I brought home Stella, my eight week old Brittany pup on Saturday, June 29, 2019. The journey down to Cayuga, Ontario and back proved gruelling, but in the end, it was worth it. I drove down to my sister’s house in the countryside near Port Colborne and stayed the night. Driving through Toronto is always an ordeal. My appointment at Ruffwood Brittany Spaniels was at 10:00 AM, and despite issues with my GPS, I arrived at 10:00 AM on the nose. I met with the proprietors of the kennel, Mike and Donna Wilshire, and after Donna showed me my pup, we completed the paperwork to finalize the sale. With the formalities out of the way, I discussed with Donna and Mike, my plans to train Stella as a gun dog. Mike and Donna offered parting advice on how to properly care for Stella while she is a growing pup. Yes, caring for and training a puppy to be a gun dog is a tall order.
Even though Stella is my fifth Brittany, I worry about the mistakes I will make along the way. I take heart in the fact I successfully trained the four Brittanies who came before Stella. That and Joan Bailey, author of “How to help gun dogs train themselves,” advises the reader that “you are going to make mistakes and it does not mean you are going to ruin your dog.” I found her book on gun dog training an excellent text on taking your gun dog, regardless of the breed, through its first year of training.
In short, the method of gun dog training Bailey promotes involves gentle conditioning of the dog. As I understand and apply the training method, I train my dogs by keeping the sessions brief and fun for the dog. The dog learns basic obedience and that she is hunting for me on our daily runs. I use a soft hand in training as this is in keeping with the disposition of the Brittany as a breed. I understand some dogs require a firm grip in training–even so far as the use of a shock collar in training. I do not and will not use a shock collar. I am just not “mean enough”–that is to say, I am not comfortable, personally, with the use of a shock collar in gun dog training. I know other gun dog owners who use the shock collar on their dogs. I do not begrudge them for their decision to do so. I get that some breeds of gun dog are much more robust in temperament than the Brittany.
As for Stella, I noticed right away that she is much different in personality than Hera. Stella reminds me much more of my beloved Juno, who is featured in the header photo. Stella, like Juno, is far more reserved in temperament than Hera was at the same age. Stella walks beside me when we are out for a run. Hera was much bolder and tougher. Hera bounded up to other dogs and nipped when she was a puppy. Stella, like Juno, is demure. She may come to like getting into rough and tumble play with other dogs when she is a little older. I noticed in the two days with her in my care that her confidence is building daily.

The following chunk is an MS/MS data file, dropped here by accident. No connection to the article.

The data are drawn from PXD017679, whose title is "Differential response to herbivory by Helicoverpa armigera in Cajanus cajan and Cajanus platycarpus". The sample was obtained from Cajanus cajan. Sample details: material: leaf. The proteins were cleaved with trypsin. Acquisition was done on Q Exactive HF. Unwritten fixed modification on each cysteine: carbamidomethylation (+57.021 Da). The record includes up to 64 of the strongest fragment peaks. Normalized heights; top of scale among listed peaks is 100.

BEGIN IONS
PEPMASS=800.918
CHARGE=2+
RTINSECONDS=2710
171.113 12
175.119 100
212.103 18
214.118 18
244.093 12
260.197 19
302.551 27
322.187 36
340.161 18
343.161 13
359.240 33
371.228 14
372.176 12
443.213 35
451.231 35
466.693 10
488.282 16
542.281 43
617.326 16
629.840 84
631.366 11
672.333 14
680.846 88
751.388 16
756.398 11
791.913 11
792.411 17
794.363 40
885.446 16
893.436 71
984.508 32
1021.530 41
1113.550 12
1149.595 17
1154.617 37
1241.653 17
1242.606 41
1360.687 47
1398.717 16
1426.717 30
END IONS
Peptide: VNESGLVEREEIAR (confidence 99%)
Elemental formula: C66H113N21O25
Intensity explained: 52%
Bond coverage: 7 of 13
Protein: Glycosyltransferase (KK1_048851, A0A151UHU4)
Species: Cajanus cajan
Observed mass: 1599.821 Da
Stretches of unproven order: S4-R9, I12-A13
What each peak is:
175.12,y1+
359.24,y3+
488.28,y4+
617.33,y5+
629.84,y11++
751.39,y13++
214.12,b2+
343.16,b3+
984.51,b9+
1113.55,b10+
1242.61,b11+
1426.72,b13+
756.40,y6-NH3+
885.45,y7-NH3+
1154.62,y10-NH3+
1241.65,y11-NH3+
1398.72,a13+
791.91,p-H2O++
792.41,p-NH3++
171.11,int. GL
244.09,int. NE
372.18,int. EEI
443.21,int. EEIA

Stella is good about doing her business outside–though there have been a few accidents in the house. No matter, this is to be expected with a new puppy. I take her out frequently and praise her when she goes outside. I introduced “come” in our daily interaction. It is strictly informal, but I praise her when she comes when I call. Consistency and repetition are key to training a new puppy. That and make sure she is having fun, and that every interaction between you and your puppy ends on a positive note. Stella eats the puppy food the Wilshires provided–though she really likes getting into Hera’s adult kibble, also. I take care not to give her too much to eat.
Hera was excited when she saw Stella for the first time. Still, she is adjusting to the presence of a new puppy in the house. I am giving Hera extra attention in the first week since Stella joined our household. I may be anthropomorphizing, but my impression is that Hera thinks she was demoted. I am trying to assure her that she remains the alpha female in the pack. Hera’s daily routine will remain the same, save she will have Stella joining her on her daily run. I will hunt Hera solo this coming woodcock season as Stella will not be old enough to join us in the field. I think Hera will appreciate the time alone with me in the woodcock covers this fall.
Now that Stella is finally here with Hera and me let the adventure that is training a new gun dog get underway. We will see how Stella makes out as I introduce her to the regimen that is involved in turning a puppy into a finished gun dog. I am confident all will go well–I will proceed one day at a time and take what comes in stride.
Posted by Geoffrey